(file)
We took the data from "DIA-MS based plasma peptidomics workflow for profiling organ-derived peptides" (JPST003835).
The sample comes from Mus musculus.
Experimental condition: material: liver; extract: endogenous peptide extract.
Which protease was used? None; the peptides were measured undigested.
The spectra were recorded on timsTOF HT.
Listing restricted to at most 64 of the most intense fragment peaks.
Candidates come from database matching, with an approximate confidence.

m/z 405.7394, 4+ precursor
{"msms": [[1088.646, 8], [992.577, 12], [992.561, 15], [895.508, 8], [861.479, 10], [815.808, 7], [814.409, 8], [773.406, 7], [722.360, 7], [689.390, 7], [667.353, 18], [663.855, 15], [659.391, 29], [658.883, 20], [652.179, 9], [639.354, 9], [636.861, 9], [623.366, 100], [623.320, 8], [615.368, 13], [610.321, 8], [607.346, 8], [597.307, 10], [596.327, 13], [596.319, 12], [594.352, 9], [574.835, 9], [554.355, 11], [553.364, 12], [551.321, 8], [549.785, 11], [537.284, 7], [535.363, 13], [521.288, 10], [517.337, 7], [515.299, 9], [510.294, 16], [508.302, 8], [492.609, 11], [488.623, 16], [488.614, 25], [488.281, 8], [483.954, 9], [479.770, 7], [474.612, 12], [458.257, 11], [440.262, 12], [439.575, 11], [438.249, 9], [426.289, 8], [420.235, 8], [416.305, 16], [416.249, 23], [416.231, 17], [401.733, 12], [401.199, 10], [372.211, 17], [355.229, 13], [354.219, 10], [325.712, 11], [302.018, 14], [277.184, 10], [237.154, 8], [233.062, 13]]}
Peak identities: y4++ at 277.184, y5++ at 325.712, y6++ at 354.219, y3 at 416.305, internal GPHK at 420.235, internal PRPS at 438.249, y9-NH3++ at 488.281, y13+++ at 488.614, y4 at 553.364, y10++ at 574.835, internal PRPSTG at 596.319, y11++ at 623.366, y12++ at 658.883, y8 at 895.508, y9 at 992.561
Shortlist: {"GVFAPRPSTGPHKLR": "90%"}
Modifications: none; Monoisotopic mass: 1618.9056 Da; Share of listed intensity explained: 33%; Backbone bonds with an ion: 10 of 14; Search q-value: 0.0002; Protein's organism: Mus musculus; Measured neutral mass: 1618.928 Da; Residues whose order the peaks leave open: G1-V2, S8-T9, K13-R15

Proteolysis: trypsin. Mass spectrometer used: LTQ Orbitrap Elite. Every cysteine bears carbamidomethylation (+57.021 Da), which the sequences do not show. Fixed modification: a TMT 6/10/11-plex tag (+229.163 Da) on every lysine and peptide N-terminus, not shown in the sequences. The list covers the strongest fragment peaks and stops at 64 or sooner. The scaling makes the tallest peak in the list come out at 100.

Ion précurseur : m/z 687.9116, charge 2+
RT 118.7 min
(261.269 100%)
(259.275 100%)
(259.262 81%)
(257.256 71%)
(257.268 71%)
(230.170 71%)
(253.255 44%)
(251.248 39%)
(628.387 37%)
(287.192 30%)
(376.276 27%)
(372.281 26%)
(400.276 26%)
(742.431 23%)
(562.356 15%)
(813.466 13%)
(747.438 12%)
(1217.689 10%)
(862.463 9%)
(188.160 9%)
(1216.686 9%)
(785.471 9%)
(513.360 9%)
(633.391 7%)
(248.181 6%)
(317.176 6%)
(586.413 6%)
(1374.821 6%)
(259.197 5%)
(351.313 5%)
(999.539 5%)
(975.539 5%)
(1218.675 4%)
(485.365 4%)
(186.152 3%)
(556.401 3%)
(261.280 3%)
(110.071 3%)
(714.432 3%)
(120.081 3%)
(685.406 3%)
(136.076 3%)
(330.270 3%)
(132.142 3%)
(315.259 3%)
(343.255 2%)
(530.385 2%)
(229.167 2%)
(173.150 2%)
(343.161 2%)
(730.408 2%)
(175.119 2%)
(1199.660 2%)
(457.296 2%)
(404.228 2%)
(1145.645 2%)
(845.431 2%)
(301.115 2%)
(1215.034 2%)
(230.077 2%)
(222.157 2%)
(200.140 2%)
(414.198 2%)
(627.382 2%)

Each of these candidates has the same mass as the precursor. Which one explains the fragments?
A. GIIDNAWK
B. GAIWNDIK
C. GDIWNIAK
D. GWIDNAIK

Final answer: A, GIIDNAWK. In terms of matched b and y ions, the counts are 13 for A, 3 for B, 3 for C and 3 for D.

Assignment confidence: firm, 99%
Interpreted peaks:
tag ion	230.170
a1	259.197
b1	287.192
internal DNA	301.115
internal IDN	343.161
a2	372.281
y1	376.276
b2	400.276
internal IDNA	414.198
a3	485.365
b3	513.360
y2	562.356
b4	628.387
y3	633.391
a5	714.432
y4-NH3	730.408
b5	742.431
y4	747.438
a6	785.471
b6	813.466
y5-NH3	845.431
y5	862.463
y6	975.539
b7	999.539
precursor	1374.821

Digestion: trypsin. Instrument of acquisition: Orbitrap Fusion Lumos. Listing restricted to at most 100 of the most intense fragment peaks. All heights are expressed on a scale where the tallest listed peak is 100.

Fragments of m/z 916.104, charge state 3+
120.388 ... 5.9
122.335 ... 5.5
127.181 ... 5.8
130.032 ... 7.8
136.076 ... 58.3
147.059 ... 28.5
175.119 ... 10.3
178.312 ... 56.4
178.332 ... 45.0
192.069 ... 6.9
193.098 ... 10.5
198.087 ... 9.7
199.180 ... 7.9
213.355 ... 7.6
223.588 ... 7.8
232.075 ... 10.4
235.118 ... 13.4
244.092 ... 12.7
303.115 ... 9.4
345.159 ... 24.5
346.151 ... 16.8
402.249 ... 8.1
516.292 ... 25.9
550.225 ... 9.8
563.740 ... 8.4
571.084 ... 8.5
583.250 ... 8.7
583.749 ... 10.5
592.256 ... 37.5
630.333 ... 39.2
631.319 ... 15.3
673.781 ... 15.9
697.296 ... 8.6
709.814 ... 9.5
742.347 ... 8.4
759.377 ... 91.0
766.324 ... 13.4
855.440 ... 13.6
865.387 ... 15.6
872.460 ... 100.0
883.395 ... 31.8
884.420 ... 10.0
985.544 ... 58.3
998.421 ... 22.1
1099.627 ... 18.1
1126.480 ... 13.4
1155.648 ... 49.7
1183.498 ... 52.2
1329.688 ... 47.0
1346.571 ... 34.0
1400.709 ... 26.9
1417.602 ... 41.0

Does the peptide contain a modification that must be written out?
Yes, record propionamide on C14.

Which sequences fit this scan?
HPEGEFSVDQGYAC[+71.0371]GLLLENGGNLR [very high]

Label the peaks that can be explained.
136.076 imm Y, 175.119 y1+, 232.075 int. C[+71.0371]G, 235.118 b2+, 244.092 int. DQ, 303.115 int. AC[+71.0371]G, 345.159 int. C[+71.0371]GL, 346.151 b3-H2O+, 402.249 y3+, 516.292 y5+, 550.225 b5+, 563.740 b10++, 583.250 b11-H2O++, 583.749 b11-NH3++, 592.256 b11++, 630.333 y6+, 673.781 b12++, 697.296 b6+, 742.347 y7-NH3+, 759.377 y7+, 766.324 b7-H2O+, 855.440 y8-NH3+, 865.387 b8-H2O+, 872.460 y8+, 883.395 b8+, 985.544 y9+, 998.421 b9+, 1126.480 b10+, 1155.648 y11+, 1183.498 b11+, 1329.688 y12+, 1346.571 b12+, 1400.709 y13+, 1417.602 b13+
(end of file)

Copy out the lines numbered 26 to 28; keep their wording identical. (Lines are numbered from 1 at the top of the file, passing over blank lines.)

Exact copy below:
(376.276 27%)
(372.281 26%)
(400.276 26%)